Devon had lost three wickets in nine balls - awful cricket Devon ended the day eighty-six runs short with 8,9,10 and 11 to score them. The sun came out as the day progressed there was end of term fever from members of the Junior School who the Coach ran an impromptu Britain Got Talent audition and the afternoon sports of various type and standard took place on the playing fields.

A larger selection at the Fox but no lasagne ordered and fish had been caught. The think tank rushed into action and we would bat for an hour. The nun did not appear and inwardly the question was asked what if we cannot bat for an hour? The home side thought we were going to declare, we were introduced to an new umpire and in pockets fingers were crossed. It was a beautiful morning as the deficit was reduced by eighteen and Devon batted for sixteen minutes. These situations tend to go two ways and this one went the wrong way. It was obvious that the Gloucester leg spinner Curtis would play an important part in the game and he removed Morison first ball of the day caught behind by Mileo. Adams and Taylor added all of the morning runs but Adams departed stumped Mileo bowled Curtis and finally James Onley-Gregson was run out, ask both batsman and you get a different view. What is really important is that we quickly learn how to bat in games of a longer format. The Somerset game will be the first opportunity for the message to be relayed as Devon were bowled out in thirty-overs later in the day.

However it was now Mile0 time and despite starting half an hour late he scored a pre lunch hundred. Fifty years ago a rarity but not now so unlikely, with the new intent to batting, now a real possibility with luck and the right approach. In fairness the batsman offered chanced but he was way past his hundred! The object of this fixture is development and it is important that lessons are learnt bowl one side of the wicket, bowl to your field, pressure is just as important in this format as any other, take most of the opportunities offered and do not believe your own publicity. With regard the last if you believe you are a top fielding side you have to do it every game, every minute the ball is in play. In this match the fielding was simply not what had been expected by the standards, albeit in a confined area, set in the winter. In brief James Degg removed Tryfonos stumped Morision, an outstanding over from the Plympton all-rounder who had missed a caught and bowled earlier in the over. Hancock took his seventh wicket of the game getting an LBW after at least three shouts and Degg picked up a second when Kopparambil held another good catch to remove Mileo and the declaration. Ayres innings had been special three short of one-fifty off one hundred and two balls a strike rate of 141.35, seventeen fours and six sixes. We will try and include some footage in our promo on SKY for the seventeens game at Exmouth next month.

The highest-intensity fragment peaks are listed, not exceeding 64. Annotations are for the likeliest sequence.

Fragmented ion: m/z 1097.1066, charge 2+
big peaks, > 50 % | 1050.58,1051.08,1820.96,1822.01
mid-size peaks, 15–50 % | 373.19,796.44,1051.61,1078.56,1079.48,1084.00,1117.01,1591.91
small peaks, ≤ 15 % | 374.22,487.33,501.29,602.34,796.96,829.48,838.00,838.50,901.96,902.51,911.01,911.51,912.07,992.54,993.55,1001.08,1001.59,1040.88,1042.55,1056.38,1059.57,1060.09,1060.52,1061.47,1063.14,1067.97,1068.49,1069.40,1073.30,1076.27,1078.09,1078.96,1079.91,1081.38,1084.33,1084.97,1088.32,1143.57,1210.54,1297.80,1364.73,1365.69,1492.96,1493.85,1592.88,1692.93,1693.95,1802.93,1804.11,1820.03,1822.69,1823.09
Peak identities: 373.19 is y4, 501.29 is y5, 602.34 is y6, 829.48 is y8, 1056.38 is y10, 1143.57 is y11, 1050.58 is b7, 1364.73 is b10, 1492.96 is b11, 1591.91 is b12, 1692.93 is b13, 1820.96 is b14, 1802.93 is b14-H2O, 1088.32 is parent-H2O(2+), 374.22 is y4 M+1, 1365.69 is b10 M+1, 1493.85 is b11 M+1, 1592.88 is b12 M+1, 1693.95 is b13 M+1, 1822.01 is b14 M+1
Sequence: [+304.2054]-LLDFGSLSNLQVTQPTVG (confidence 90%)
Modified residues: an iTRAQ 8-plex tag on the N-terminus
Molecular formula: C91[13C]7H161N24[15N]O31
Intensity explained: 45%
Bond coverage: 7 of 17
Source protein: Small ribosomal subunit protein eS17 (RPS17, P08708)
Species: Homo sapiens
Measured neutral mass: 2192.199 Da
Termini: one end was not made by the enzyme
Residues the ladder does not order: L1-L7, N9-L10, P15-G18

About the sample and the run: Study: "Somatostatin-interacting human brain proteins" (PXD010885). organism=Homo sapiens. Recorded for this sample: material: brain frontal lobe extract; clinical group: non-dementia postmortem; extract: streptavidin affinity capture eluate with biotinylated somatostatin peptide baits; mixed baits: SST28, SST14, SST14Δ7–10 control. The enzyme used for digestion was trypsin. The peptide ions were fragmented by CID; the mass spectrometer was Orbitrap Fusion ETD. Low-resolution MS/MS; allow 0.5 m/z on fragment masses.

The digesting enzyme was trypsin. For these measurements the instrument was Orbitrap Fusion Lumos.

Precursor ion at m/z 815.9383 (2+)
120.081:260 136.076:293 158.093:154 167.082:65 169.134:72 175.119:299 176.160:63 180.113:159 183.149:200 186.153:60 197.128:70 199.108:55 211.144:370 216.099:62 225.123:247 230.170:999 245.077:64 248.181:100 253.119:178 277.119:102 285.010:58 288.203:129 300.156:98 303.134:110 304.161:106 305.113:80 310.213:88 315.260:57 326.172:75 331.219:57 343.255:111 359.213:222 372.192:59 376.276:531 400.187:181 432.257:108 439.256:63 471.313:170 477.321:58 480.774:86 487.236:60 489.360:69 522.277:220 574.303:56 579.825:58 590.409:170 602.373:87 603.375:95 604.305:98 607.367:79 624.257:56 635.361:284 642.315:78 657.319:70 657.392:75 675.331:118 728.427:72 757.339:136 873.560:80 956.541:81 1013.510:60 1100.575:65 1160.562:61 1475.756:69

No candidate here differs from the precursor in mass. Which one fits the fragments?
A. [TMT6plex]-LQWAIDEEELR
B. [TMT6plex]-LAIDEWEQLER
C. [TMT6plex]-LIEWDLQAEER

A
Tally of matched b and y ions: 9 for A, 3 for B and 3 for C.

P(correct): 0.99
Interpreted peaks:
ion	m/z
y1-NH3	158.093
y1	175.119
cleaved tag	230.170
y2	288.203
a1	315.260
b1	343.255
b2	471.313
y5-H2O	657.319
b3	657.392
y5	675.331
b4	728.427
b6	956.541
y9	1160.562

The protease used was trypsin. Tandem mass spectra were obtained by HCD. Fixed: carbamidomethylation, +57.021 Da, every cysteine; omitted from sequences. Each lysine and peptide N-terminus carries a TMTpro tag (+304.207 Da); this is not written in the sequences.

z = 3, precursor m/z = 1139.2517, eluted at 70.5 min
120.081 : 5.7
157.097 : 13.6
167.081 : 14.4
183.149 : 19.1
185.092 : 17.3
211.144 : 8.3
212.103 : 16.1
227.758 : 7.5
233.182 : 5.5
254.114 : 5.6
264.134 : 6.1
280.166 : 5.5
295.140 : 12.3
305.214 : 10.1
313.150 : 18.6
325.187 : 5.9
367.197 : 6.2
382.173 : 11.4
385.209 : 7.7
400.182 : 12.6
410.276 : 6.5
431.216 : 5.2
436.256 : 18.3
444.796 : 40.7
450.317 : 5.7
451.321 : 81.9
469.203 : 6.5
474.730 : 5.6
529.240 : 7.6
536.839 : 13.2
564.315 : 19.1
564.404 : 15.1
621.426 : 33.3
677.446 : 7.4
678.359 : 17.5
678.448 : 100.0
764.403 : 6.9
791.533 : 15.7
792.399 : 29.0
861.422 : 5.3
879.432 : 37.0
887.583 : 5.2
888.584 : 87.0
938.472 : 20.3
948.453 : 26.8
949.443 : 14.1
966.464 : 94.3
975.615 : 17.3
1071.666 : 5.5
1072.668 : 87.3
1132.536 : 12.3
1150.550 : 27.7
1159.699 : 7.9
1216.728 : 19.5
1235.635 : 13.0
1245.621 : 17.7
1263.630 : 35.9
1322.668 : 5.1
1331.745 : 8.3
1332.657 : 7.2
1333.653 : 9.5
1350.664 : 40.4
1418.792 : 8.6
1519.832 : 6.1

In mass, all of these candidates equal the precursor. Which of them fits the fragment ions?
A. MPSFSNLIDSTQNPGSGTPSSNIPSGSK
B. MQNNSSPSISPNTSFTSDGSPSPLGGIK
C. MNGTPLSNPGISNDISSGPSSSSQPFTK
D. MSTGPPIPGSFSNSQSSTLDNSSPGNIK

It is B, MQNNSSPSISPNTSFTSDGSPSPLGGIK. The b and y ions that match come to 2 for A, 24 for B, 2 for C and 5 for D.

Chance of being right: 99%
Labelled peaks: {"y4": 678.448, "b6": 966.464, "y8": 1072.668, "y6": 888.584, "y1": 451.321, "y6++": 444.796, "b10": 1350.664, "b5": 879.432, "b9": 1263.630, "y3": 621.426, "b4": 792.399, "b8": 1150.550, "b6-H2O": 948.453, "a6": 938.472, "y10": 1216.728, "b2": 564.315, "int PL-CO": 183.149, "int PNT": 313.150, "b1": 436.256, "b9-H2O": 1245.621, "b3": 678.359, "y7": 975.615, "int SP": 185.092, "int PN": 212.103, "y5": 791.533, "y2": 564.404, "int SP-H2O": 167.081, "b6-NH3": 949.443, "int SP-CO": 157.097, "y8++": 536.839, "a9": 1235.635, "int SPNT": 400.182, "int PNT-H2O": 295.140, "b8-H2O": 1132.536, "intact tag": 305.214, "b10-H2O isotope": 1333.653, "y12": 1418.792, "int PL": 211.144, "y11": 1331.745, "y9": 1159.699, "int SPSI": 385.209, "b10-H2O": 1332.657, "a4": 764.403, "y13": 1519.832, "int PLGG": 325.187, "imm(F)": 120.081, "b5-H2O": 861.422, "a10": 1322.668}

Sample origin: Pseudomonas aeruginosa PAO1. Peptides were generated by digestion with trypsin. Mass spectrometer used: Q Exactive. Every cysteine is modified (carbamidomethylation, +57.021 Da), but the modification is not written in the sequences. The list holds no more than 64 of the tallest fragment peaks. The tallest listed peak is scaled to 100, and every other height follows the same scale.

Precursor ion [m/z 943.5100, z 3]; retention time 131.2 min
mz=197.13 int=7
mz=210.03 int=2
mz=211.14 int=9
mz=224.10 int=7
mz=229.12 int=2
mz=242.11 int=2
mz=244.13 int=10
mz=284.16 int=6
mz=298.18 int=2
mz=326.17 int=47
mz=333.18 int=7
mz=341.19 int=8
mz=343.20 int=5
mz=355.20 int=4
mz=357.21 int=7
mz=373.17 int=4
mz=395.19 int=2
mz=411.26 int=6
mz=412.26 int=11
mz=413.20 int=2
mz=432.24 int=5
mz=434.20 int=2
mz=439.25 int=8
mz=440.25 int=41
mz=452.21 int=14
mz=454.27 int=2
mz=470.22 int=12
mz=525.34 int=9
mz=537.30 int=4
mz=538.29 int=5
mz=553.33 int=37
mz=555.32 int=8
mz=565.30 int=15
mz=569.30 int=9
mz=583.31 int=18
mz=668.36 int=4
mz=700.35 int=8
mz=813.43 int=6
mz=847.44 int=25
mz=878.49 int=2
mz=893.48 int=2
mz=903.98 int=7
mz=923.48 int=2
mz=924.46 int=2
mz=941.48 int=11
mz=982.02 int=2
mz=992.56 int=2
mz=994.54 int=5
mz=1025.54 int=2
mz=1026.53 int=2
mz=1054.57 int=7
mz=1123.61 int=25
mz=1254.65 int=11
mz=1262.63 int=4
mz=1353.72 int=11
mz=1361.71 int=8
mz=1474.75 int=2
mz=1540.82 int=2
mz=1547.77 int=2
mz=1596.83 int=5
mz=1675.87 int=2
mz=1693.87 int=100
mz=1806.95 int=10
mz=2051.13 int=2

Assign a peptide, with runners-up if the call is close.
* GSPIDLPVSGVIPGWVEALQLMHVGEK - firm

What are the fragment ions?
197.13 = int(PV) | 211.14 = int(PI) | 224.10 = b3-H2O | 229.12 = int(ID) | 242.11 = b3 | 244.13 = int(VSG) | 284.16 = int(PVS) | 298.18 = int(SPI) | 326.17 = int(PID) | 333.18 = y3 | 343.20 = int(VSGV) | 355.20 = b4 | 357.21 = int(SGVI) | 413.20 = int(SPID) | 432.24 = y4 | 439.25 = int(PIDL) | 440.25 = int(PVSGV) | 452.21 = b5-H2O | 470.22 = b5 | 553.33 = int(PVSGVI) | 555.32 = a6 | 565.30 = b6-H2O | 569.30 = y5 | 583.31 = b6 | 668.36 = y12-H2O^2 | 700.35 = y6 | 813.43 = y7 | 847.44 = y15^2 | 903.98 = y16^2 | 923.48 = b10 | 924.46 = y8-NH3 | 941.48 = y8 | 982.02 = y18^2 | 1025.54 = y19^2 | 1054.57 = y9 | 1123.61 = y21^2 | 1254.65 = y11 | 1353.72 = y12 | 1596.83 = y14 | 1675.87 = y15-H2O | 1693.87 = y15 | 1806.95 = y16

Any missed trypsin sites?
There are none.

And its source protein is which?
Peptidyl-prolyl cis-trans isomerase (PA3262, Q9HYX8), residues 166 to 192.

Devon needed two hundred and eighty or to bat possibly fifty overs. The home side seamers had swung the ball and Curtis had played some second team cricket it would be an interesting three hours. Devon were on the road early all out in thirty overs scoring another one hundred and twenty-six runs and losing by a massive one hundred and fifty-four. Ayres had scored one hundred and eighty-eight runs and the Devon batsman had scored thirty-five more. A really important message here that must be absorbed and the white board has to be applied individually and collectively, it is not just a coaching aid. Devon were four wickets down for three runs, five batsmen reached double figures, four partnerships in double figures, the last wicket pairing took Devon from eighty-five to one hundred and twenty-six and we start again next week. There were some positives and the first ball of the summer to be mounted. We now need some scorecards to be framed. The two days will have been worthwhile if we start implementing - soon.